Schacter_1999 - The Seven Sins of Memory Insights From...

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The Seven Sins of Memory Insights From Psychology and Cognitive Neuroscience Daniel L. Schacter Harvard University Though often reliable, human memory is also fallible. This article examines how and why memory can get us into trouble. It is suggested that memory's misdeeds can be classified into 7 basic "sins": transience, absent- mindedness, blocking, misattribution, suggestibility, bias, and persistence. The first three sins involve differ- ent types of forgetting, the next three refer to different types of distortions, and the final sin concerns intrusive recollections that are difficult to forget. Evidence is reviewed concerning each of the 7 sins from relevant sectors of psychology (cognitive, social, and clinical) and from cognitive neuroscience studies that include patients with focal brain damage or make use of recently developed neuroimaging techniques. Although the 7 sins may appear to reflect flaws in system design, it is argued instead that they are by-products of otherwise adaptive features of memory. Question: If Vernon Jordan has told us that you have an extraordinary memory, one of the greatest memories he has ever seen in a politician, would that be something you would care to dispute? Clinton: No. I do have a good memory. At least I have had a good memory in my life . . . It's also—if I could say one thing about my memory—I have been blessed and advantaged in my life with a good memory. I have been shocked and so have members of my family and friends of mine at how many things that I have forgotten in the last six years—I think because of the pressure and the pace and the volume of events in a president's life, compounded by the pressure of your four-year inquiry, and all the other things that have happened. When President Clinton testified before Kenneth Starr's grand jury, his numerous lapses of memory prompted in- vestigators to query him about his reputation for prodigious recall. The logic implicit in their question, later articulated explicitly by Starr in his own testimony to the House committee investigating impeachment charges, seems clear: How could someone with such a seemingly excep- tional memory forget as much as Clinton did about the details of his encounters with Monica Lewinsky? Starr's lawyers were, to put it mildly, suspicious about the self- serving aspects of Clinton's failures to recall potentially damning incidents and statements. Although their skepti- cism may indeed be warranted, the contrast between Clin- ton's reputation for extraordinary memory on the one hand, and his claims of sketchy recollections for his encounters with Lewinsky on the other, also illustrates a fundamental duality of memory. I have previously referred to this duality as memory's "fragile power" (Schacter, 1996). The power of memory is evident when one contemplates what the various forms of memory make possible in our everyday lives: a sense of personal history, knowledge of facts and concepts, and learning of complex skills. Because of memory's impor-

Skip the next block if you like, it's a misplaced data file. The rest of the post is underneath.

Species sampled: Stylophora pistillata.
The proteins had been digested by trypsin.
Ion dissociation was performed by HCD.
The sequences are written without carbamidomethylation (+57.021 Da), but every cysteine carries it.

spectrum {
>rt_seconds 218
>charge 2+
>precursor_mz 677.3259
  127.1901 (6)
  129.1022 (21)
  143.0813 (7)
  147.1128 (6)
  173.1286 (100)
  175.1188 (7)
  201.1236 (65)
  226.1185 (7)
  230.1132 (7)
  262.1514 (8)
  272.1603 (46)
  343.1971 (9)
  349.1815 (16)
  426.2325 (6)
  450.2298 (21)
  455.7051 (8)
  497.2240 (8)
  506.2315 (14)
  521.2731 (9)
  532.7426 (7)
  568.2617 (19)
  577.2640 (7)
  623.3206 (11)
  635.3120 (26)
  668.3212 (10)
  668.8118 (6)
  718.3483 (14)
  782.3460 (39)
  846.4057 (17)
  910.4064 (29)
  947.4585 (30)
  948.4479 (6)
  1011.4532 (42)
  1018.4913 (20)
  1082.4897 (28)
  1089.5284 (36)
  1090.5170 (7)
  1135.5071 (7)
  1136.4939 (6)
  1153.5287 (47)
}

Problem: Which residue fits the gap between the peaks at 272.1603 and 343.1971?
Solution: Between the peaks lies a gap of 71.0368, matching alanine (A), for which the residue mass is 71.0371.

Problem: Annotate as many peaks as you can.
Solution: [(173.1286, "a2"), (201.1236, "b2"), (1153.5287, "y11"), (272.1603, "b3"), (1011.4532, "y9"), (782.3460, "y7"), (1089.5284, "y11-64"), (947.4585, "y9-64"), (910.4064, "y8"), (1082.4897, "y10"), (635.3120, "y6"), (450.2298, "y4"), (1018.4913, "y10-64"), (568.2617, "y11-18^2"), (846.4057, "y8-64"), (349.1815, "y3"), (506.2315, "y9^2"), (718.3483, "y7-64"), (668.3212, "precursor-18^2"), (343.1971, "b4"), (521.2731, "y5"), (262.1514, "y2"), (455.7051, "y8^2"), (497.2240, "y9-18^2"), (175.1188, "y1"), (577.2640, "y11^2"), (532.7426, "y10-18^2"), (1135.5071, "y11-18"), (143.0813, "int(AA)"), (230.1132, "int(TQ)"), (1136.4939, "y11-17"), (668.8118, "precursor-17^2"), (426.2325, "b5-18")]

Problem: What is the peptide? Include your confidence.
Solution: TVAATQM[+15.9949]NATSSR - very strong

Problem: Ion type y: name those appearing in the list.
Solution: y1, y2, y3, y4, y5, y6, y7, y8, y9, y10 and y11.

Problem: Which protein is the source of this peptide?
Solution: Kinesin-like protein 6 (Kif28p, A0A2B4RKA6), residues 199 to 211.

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Schacter_1999 - The Seven Sins of Memory Insights From...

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